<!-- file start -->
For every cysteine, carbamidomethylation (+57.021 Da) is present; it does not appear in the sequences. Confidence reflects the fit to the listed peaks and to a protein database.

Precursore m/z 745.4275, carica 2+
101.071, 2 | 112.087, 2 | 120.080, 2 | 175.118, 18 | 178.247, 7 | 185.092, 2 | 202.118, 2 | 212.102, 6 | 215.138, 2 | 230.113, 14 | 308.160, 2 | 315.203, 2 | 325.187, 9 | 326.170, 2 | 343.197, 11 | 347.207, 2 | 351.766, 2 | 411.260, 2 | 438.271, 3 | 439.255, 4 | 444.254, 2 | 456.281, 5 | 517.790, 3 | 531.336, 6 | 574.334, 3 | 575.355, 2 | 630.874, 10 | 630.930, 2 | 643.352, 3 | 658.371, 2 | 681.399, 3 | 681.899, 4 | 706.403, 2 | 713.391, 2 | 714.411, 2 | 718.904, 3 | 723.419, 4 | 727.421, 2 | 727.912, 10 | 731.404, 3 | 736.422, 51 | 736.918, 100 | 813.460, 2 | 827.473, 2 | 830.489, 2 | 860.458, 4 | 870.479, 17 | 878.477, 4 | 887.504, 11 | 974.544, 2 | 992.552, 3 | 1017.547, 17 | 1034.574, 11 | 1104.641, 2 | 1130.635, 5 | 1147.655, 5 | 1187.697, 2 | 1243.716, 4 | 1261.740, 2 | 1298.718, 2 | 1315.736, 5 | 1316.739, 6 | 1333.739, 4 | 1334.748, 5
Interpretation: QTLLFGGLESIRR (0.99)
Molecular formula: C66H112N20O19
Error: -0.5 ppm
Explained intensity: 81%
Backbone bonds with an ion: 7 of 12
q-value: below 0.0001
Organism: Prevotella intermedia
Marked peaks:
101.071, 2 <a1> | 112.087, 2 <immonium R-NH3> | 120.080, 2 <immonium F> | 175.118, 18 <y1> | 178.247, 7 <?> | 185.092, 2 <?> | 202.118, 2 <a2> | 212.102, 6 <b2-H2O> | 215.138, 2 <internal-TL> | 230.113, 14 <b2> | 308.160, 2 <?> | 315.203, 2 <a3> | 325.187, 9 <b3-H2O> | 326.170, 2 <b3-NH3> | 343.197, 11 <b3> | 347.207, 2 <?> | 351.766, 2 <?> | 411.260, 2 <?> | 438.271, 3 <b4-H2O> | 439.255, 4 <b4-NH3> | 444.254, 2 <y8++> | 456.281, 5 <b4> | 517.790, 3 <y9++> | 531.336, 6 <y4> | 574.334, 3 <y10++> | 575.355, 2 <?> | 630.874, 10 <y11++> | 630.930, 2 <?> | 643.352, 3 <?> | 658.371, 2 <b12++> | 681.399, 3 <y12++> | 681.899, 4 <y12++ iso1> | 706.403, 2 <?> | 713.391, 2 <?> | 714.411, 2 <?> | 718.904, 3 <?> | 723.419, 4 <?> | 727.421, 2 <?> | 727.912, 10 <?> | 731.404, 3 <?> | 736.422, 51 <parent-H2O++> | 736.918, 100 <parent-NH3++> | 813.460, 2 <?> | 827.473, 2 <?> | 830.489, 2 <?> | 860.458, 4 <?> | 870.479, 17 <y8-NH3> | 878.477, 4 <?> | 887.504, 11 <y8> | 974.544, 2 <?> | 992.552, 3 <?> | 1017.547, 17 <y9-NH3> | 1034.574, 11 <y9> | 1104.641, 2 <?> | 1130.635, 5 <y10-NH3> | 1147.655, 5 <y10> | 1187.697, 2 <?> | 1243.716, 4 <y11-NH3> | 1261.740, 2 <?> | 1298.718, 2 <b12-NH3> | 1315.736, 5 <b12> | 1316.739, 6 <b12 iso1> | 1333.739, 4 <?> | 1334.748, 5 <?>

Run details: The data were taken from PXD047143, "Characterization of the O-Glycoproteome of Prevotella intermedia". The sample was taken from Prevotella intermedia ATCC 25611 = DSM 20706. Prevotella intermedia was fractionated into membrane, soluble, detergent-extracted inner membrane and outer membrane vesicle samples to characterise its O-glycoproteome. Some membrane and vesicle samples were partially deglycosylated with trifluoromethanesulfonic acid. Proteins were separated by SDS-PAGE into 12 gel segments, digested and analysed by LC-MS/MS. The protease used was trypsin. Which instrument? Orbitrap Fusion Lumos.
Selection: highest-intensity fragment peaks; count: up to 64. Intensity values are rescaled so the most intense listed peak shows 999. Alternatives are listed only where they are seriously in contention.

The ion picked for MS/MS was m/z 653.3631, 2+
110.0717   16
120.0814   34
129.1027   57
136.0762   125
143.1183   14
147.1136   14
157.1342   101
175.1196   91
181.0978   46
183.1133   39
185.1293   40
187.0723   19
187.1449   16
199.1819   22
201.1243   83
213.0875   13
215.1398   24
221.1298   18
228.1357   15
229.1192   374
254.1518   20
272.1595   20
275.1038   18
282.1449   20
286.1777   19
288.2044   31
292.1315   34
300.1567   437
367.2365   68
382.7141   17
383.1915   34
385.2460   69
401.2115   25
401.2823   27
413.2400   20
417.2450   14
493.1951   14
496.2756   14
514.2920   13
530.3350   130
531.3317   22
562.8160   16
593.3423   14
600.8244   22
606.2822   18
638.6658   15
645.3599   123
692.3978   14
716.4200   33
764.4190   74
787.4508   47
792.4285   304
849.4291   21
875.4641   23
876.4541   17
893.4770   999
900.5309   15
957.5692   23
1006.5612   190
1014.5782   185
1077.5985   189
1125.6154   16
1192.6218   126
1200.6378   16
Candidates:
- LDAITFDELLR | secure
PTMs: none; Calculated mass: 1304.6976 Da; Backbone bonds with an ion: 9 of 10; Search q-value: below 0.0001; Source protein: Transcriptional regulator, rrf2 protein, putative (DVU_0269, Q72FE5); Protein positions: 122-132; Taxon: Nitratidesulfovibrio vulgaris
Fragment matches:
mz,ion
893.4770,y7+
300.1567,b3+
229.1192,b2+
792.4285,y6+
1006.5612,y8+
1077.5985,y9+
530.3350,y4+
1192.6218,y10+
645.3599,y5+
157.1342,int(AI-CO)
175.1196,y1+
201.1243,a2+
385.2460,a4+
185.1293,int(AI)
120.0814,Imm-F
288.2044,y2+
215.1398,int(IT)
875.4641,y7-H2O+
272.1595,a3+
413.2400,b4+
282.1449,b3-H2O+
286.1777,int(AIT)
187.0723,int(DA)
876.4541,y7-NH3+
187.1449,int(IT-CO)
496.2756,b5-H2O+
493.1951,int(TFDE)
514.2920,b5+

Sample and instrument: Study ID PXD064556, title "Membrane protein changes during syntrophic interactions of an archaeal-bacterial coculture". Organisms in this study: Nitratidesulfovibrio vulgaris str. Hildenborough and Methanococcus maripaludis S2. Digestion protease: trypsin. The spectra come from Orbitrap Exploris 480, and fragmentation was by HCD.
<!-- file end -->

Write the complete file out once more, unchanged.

For every cysteine, carbamidomethylation (+57.021 Da) is present; it does not appear in the sequences. Confidence reflects the fit to the listed peaks and to a protein database.

Precursore m/z 745.4275, carica 2+
101.071, 2 | 112.087, 2 | 120.080, 2 | 175.118, 18 | 178.247, 7 | 185.092, 2 | 202.118, 2 | 212.102, 6 | 215.138, 2 | 230.113, 14 | 308.160, 2 | 315.203, 2 | 325.187, 9 | 326.170, 2 | 343.197, 11 | 347.207, 2 | 351.766, 2 | 411.260, 2 | 438.271, 3 | 439.255, 4 | 444.254, 2 | 456.281, 5 | 517.790, 3 | 531.336, 6 | 574.334, 3 | 575.355, 2 | 630.874, 10 | 630.930, 2 | 643.352, 3 | 658.371, 2 | 681.399, 3 | 681.899, 4 | 706.403, 2 | 713.391, 2 | 714.411, 2 | 718.904, 3 | 723.419, 4 | 727.421, 2 | 727.912, 10 | 731.404, 3 | 736.422, 51 | 736.918, 100 | 813.460, 2 | 827.473, 2 | 830.489, 2 | 860.458, 4 | 870.479, 17 | 878.477, 4 | 887.504, 11 | 974.544, 2 | 992.552, 3 | 1017.547, 17 | 1034.574, 11 | 1104.641, 2 | 1130.635, 5 | 1147.655, 5 | 1187.697, 2 | 1243.716, 4 | 1261.740, 2 | 1298.718, 2 | 1315.736, 5 | 1316.739, 6 | 1333.739, 4 | 1334.748, 5
Interpretation: QTLLFGGLESIRR (0.99)
Molecular formula: C66H112N20O19
Error: -0.5 ppm
Explained intensity: 81%
Backbone bonds with an ion: 7 of 12
q-value: below 0.0001
Organism: Prevotella intermedia
Marked peaks:
101.071, 2 <a1> | 112.087, 2 <immonium R-NH3> | 120.080, 2 <immonium F> | 175.118, 18 <y1> | 178.247, 7 <?> | 185.092, 2 <?> | 202.118, 2 <a2> | 212.102, 6 <b2-H2O> | 215.138, 2 <internal-TL> | 230.113, 14 <b2> | 308.160, 2 <?> | 315.203, 2 <a3> | 325.187, 9 <b3-H2O> | 326.170, 2 <b3-NH3> | 343.197, 11 <b3> | 347.207, 2 <?> | 351.766, 2 <?> | 411.260, 2 <?> | 438.271, 3 <b4-H2O> | 439.255, 4 <b4-NH3> | 444.254, 2 <y8++> | 456.281, 5 <b4> | 517.790, 3 <y9++> | 531.336, 6 <y4> | 574.334, 3 <y10++> | 575.355, 2 <?> | 630.874, 10 <y11++> | 630.930, 2 <?> | 643.352, 3 <?> | 658.371, 2 <b12++> | 681.399, 3 <y12++> | 681.899, 4 <y12++ iso1> | 706.403, 2 <?> | 713.391, 2 <?> | 714.411, 2 <?> | 718.904, 3 <?> | 723.419, 4 <?> | 727.421, 2 <?> | 727.912, 10 <?> | 731.404, 3 <?> | 736.422, 51 <parent-H2O++> | 736.918, 100 <parent-NH3++> | 813.460, 2 <?> | 827.473, 2 <?> | 830.489, 2 <?> | 860.458, 4 <?> | 870.479, 17 <y8-NH3> | 878.477, 4 <?> | 887.504, 11 <y8> | 974.544, 2 <?> | 992.552, 3 <?> | 1017.547, 17 <y9-NH3> | 1034.574, 11 <y9> | 1104.641, 2 <?> | 1130.635, 5 <y10-NH3> | 1147.655, 5 <y10> | 1187.697, 2 <?> | 1243.716, 4 <y11-NH3> | 1261.740, 2 <?> | 1298.718, 2 <b12-NH3> | 1315.736, 5 <b12> | 1316.739, 6 <b12 iso1> | 1333.739, 4 <?> | 1334.748, 5 <?>

Run details: The data were taken from PXD047143, "Characterization of the O-Glycoproteome of Prevotella intermedia". The sample was taken from Prevotella intermedia ATCC 25611 = DSM 20706. Prevotella intermedia was fractionated into membrane, soluble, detergent-extracted inner membrane and outer membrane vesicle samples to characterise its O-glycoproteome. Some membrane and vesicle samples were partially deglycosylated with trifluoromethanesulfonic acid. Proteins were separated by SDS-PAGE into 12 gel segments, digested and analysed by LC-MS/MS. The protease used was trypsin. Which instrument? Orbitrap Fusion Lumos.
Selection: highest-intensity fragment peaks; count: up to 64. Intensity values are rescaled so the most intense listed peak shows 999. Alternatives are listed only where they are seriously in contention.

The ion picked for MS/MS was m/z 653.3631, 2+
110.0717   16
120.0814   34
129.1027   57
136.0762   125
143.1183   14
147.1136   14
157.1342   101
175.1196   91
181.0978   46
183.1133   39
185.1293   40
187.0723   19
187.1449   16
199.1819   22
201.1243   83
213.0875   13
215.1398   24
221.1298   18
228.1357   15
229.1192   374
254.1518   20
272.1595   20
275.1038   18
282.1449   20
286.1777   19
288.2044   31
292.1315   34
300.1567   437
367.2365   68
382.7141   17
383.1915   34
385.2460   69
401.2115   25
401.2823   27
413.2400   20
417.2450   14
493.1951   14
496.2756   14
514.2920   13
530.3350   130
531.3317   22
562.8160   16
593.3423   14
600.8244   22
606.2822   18
638.6658   15
645.3599   123
692.3978   14
716.4200   33
764.4190   74
787.4508   47
792.4285   304
849.4291   21
875.4641   23
876.4541   17
893.4770   999
900.5309   15
957.5692   23
1006.5612   190
1014.5782   185
1077.5985   189
1125.6154   16
1192.6218   126
1200.6378   16
Candidates:
- LDAITFDELLR | secure
PTMs: none; Calculated mass: 1304.6976 Da; Backbone bonds with an ion: 9 of 10; Search q-value: below 0.0001; Source protein: Transcriptional regulator, rrf2 protein, putative (DVU_0269, Q72FE5); Protein positions: 122-132; Taxon: Nitratidesulfovibrio vulgaris
Fragment matches:
mz,ion
893.4770,y7+
300.1567,b3+
229.1192,b2+
792.4285,y6+
1006.5612,y8+
1077.5985,y9+
530.3350,y4+
1192.6218,y10+
645.3599,y5+
157.1342,int(AI-CO)
175.1196,y1+
201.1243,a2+
385.2460,a4+
185.1293,int(AI)
120.0814,Imm-F
288.2044,y2+
215.1398,int(IT)
875.4641,y7-H2O+
272.1595,a3+
413.2400,b4+
282.1449,b3-H2O+
286.1777,int(AIT)
187.0723,int(DA)
876.4541,y7-NH3+
187.1449,int(IT-CO)
496.2756,b5-H2O+
493.1951,int(TFDE)
514.2920,b5+

Sample and instrument: Study ID PXD064556, title "Membrane protein changes during syntrophic interactions of an archaeal-bacterial coculture". Organisms in this study: Nitratidesulfovibrio vulgaris str. Hildenborough and Methanococcus maripaludis S2. Digestion protease: trypsin. The spectra come from Orbitrap Exploris 480, and fragmentation was by HCD.